It occurred to me when I was young, my mom always asked me to stop crying whenever I cried.
Now that I am a dad myself, it’s only natural that I follow my mother’s footsteps. But I realize there’s something wrong to ask a child who is genuinely sad to stop crying.
Men don’t cry mentality is a misconception. We should throw it out of the window. Crying won’t make men a sissy. Rather it makes you stronger.
If you have cried before as I did on a few occasions, you know the “high” feeling that comes after a good cry. Not to mention the feeling of relief. Hard to describe but it’s such a great feeling!
Now let’s talk about crying children.
When your child cries, do you allow him to express the inner feelings or do you suppress them by asking your child to stop crying?
Here are some pointers you might want to try.
- Let your child cry to his heart’s content. I urge you NOT to ask your child to stop crying. You already know the healing power of crying.
- Your child needs acceptance and respect too. Accept and respect his feelings by saying, “I know you’re really sad because you have to give the party a miss. And you’ve been looking forward to it two weeks ago.”
- Silence is gold. And this is the time. Just keep quiet and if your child feels like letting it out, let him be. Don’t judge, don’t lecture (this is not the time), don’t scold, and don’t threaten. Also don’t even think of hitting your child to make him stop crying, it will make it worse!
- Listen attentively. Just be there for your child, listen to what he has to tell you. Encourage him to express his feelings.
- Give support. If possible, give your child a hug or find a way to soothe him. I always do that by patting the child’s back mildly.
Everything will be fine once he finishes crying.
How do I know? Of course I do. Just last week, it happened to my preschool daughter, J.
J refused to go to kindergarten last Friday. This was very strange as she loves kindergarten like crazy and kindergarten is her second home.
Upon asking, she revealed that she didn’t like the Mandarin class. After a few rounds of Q&A, it’s not the class that she didn’t like. It was the noise created by her classmates that irritated her.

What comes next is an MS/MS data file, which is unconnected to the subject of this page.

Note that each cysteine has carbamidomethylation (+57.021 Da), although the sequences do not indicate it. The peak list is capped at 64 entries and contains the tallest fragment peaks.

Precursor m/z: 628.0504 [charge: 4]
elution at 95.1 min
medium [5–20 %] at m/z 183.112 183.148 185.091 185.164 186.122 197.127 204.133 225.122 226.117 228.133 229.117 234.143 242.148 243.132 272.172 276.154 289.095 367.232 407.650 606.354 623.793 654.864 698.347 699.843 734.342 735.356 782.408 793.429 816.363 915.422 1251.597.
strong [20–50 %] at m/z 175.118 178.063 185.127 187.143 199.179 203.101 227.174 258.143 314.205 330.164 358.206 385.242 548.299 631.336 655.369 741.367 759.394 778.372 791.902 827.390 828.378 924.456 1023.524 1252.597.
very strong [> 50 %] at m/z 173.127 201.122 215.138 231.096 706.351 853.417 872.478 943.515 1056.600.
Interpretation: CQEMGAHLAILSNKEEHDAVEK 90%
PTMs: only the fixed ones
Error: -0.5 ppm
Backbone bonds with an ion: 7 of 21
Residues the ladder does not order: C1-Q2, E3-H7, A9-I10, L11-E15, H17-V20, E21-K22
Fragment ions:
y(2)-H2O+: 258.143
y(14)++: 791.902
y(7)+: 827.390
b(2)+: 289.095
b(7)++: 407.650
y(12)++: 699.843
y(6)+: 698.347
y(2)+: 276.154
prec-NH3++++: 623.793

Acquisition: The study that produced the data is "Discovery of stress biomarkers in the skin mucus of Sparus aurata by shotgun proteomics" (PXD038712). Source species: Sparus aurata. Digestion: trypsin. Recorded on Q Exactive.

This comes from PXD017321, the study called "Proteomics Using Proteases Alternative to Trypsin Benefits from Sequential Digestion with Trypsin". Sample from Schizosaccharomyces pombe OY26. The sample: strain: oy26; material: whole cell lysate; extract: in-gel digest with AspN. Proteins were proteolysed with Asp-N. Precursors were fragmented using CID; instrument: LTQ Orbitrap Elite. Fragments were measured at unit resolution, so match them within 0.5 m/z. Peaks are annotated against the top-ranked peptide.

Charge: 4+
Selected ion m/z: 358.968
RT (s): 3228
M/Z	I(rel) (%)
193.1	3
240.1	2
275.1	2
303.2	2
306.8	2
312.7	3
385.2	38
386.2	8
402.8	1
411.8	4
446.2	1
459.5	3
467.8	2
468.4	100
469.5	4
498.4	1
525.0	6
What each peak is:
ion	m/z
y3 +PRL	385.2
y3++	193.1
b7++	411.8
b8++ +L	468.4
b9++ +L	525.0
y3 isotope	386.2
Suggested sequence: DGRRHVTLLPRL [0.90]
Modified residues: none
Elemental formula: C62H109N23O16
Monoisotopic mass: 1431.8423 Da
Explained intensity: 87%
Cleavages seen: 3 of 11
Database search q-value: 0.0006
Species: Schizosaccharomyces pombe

Just because of this, she’d rather skip other classes altogether. My wife and I assured her we could work out something.
We could tell that J was really sad. At that moment, she really didn’t care what the solution was. All she knew was she didn’t like attending Mandarin class. We knew that was not the time to lecture.
She burst out crying. Tears flowing freely on the cheeks. If you were there, you could tell she was truly disturbed and sad. Poor girl.
I acknowledged her feelings and let her cry without interruption, as long as she wanted.
She cried for a few minutes. And then, as expected, she was back to normal.
I asked her minutes after she’d settled down, “Do you still feel sad?”
“No.” J said.
I asked again, “Do you feel better after you cried?”
She didn’t say anything but nodded her head… with a shy smile.
You don’t want your child to cover up his feelings. But if you discourage him from crying and sharing openly his feelings, you’re teaching your child to be “hard on the outside, soft on the inside” person.
Letting your child cry it out is important as crying is an emotional outlet for kids (as well as adults) to let go of their grief and sadness. This is important as your child will most likely to grow into an emotionally healthy adult.
For more Works for Me tips, head on over to Shannon’s Rocks in My Dryer.